Efficient structures would absorb impact energies and distribute contact loads.
Improved energy- absorbing wheels are under development for use on special-purpose vehicles that must traverse rough terrain under conditions (e.g., extreme cold) in which rubber pneumatic tires would fail. The designs of these wheels differ from those of prior non-pneumatic energy-absorbing wheels in ways that result in lighter weights and more effective reduction of stresses generated by ground/wheel contact forces. These wheels could be made of metals and/or composite materials to withstand the expected extreme operating conditions.
As shown in the figure, a wheel according to this concept would include an isogrid tire connected to a hub via spring rods. The isogrid tire would be a stiff, lightweight structure typically made of aluminum. The isogrid aspect of the structure would both impart stiffness and act as a traction surface. The hub would be a thin-walled body of revolution having a simple or compound conical or other shape chosen for structural efficiency. The spring rods would absorb energy and partially isolate the hub and the supported vehicle from impact loads. The general spring-rod configuration shown in the figure was chosen because it would distribute contact and impact loads nearly evenly around the periphery of the hub, thereby helping to protect the hub against damage that would otherwise be caused by large loads concentrated onto small portions of the hub.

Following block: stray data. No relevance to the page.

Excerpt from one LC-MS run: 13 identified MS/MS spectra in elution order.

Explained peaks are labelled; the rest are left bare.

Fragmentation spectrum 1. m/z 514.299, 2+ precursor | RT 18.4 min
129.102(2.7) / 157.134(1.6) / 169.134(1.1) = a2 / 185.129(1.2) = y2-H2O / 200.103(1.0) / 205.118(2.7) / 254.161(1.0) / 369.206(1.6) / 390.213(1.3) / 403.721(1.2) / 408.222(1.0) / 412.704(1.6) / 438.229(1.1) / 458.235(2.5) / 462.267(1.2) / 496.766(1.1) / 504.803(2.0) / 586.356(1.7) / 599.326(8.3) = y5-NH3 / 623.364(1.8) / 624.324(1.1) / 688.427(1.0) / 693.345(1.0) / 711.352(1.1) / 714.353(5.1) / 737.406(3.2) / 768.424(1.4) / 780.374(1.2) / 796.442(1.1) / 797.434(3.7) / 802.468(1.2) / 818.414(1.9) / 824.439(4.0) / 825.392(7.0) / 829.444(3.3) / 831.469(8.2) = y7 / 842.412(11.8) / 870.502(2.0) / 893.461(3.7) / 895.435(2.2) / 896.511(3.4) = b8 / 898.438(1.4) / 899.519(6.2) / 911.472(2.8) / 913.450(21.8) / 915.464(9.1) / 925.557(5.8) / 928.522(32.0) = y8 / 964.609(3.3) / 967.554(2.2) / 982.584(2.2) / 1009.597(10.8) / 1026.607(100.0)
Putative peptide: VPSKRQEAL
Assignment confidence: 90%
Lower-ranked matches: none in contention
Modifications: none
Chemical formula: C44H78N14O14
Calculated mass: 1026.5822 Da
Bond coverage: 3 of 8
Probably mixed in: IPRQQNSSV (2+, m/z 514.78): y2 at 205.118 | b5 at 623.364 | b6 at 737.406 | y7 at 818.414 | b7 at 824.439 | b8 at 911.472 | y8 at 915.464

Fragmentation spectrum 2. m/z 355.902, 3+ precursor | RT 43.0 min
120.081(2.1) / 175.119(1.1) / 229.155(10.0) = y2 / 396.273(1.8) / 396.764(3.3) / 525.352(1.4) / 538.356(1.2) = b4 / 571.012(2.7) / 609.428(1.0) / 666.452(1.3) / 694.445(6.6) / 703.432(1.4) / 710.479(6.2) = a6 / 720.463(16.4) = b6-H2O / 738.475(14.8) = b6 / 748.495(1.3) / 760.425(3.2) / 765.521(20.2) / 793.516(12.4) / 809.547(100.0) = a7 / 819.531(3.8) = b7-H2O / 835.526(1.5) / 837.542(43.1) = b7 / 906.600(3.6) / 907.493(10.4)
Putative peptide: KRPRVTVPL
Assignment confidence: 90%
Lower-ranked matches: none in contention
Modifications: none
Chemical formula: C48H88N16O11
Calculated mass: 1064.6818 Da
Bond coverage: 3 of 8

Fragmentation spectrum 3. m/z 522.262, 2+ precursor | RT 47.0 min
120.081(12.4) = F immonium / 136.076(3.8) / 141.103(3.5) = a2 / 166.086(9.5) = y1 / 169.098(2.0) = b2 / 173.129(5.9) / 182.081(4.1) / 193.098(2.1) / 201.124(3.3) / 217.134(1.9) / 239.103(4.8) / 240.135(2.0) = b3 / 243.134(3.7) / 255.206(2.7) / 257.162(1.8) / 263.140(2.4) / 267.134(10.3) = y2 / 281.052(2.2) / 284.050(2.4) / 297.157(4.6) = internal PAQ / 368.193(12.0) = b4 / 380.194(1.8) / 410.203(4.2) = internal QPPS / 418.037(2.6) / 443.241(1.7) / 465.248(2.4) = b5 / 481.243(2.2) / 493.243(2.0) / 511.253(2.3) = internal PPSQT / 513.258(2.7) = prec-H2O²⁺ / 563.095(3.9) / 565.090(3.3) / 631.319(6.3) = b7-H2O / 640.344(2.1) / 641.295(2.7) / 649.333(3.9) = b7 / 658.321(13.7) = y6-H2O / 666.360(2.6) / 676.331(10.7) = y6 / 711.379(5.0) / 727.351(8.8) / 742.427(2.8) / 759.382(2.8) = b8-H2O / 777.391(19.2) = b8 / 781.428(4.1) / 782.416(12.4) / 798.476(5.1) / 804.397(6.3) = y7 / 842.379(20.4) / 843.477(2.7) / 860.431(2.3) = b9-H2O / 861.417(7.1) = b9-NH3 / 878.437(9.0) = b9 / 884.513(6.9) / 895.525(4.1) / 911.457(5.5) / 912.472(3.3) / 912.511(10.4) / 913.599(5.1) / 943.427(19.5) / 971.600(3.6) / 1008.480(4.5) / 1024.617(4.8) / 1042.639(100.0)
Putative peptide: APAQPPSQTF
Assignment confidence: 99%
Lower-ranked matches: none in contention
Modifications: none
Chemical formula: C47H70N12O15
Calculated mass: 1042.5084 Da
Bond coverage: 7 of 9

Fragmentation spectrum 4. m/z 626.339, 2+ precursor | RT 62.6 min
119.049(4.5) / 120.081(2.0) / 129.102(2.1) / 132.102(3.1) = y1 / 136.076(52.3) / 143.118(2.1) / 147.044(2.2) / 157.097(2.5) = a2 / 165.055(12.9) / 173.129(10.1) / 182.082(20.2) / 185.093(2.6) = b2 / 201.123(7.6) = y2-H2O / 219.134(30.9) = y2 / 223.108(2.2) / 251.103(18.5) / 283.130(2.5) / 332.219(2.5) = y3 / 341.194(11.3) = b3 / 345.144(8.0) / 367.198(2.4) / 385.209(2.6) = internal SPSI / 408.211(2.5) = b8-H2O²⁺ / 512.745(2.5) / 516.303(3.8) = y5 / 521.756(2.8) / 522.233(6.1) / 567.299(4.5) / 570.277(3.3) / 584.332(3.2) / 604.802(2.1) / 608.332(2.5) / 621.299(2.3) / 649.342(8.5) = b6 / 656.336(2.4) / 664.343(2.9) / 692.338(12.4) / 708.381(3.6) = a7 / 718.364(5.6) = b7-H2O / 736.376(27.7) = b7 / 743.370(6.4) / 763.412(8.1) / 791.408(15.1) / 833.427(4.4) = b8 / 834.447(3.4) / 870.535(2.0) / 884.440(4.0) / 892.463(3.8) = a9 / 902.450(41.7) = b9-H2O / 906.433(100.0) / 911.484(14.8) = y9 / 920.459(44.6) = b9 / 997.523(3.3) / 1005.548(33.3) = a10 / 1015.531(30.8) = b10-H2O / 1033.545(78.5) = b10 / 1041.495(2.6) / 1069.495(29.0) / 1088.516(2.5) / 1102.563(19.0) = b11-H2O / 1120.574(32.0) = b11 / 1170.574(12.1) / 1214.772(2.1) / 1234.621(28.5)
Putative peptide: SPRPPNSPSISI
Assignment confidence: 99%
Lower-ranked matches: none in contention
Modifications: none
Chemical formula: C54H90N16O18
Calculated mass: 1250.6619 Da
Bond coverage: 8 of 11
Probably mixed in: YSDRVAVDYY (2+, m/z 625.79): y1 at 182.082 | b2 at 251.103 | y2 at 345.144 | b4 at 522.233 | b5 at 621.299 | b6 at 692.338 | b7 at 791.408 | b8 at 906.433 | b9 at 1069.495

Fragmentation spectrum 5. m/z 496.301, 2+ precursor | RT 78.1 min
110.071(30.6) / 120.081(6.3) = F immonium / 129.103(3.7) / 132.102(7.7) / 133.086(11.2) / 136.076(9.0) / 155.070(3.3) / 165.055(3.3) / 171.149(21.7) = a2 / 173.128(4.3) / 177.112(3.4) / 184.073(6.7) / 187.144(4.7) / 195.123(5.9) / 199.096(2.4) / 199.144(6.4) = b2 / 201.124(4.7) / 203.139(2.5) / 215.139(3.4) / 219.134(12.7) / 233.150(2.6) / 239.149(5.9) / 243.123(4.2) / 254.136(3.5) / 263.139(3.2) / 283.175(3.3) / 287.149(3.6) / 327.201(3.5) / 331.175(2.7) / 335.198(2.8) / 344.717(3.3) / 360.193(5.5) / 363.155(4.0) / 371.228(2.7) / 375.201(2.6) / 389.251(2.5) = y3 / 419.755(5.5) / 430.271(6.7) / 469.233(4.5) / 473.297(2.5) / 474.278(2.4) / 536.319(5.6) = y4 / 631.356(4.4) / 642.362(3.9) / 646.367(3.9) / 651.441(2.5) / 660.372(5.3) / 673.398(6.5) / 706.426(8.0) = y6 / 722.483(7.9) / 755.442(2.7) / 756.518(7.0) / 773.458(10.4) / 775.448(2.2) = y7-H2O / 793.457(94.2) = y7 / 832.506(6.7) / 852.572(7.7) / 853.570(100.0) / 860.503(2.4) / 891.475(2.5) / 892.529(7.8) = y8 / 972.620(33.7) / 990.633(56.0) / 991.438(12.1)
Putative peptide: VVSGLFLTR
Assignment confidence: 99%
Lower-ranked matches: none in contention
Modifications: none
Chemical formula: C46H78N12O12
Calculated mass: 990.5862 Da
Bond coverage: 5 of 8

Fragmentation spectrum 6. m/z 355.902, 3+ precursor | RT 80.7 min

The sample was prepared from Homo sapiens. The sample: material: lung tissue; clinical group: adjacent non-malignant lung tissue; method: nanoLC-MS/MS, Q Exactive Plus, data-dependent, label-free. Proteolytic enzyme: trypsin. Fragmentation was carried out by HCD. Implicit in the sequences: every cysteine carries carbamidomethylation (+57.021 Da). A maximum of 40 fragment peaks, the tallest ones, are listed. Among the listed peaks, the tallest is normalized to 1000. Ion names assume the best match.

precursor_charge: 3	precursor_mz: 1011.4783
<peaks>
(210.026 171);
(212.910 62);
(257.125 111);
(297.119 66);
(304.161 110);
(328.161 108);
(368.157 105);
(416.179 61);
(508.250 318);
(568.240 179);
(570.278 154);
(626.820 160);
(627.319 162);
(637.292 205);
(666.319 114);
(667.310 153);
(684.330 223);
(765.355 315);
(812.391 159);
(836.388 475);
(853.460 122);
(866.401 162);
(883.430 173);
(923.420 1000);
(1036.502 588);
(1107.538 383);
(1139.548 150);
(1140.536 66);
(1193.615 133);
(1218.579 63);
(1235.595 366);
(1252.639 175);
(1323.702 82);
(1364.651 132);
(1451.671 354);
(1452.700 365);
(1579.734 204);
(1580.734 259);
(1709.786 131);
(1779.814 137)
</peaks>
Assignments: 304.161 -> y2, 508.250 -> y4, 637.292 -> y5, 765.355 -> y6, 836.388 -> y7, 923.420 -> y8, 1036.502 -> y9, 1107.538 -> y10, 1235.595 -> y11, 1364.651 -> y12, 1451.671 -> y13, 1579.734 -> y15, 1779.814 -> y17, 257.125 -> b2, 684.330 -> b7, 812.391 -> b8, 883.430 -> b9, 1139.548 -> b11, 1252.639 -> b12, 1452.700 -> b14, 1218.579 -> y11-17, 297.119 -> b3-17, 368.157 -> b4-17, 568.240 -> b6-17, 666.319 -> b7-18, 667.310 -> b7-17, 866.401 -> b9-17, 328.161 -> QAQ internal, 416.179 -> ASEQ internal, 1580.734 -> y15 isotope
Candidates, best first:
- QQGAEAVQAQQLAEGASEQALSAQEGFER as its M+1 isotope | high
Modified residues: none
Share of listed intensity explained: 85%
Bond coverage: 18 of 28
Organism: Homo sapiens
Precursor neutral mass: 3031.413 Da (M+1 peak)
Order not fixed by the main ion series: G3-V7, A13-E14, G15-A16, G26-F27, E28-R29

The spring rods could be made from any of a variety of materials, depending on the nature of the anticipated loading and the scale of the wheel. (Experiments have shown, for example, that graphite/epoxy spring rods behave in a predictable, repeatable way.) The spring rods would be arranged in a pin/roller beam configuration to load them optimally and prevent the application of thrust loads (that is, loads parallel to the axis of rotation) to the tire. By appropriate sizing of the spring rods and selection of the spring-rod material, the mechanical compliance of the wheel can be tailored over a wide range.
This work was done by Peter Waydo of Caltech for NASA's Jet Propulsion Laboratory. For further information, access the Technical Support Package (TSP) free on-line at www.techbriefs.com/tsp under the Mechanics category. NPO-30378.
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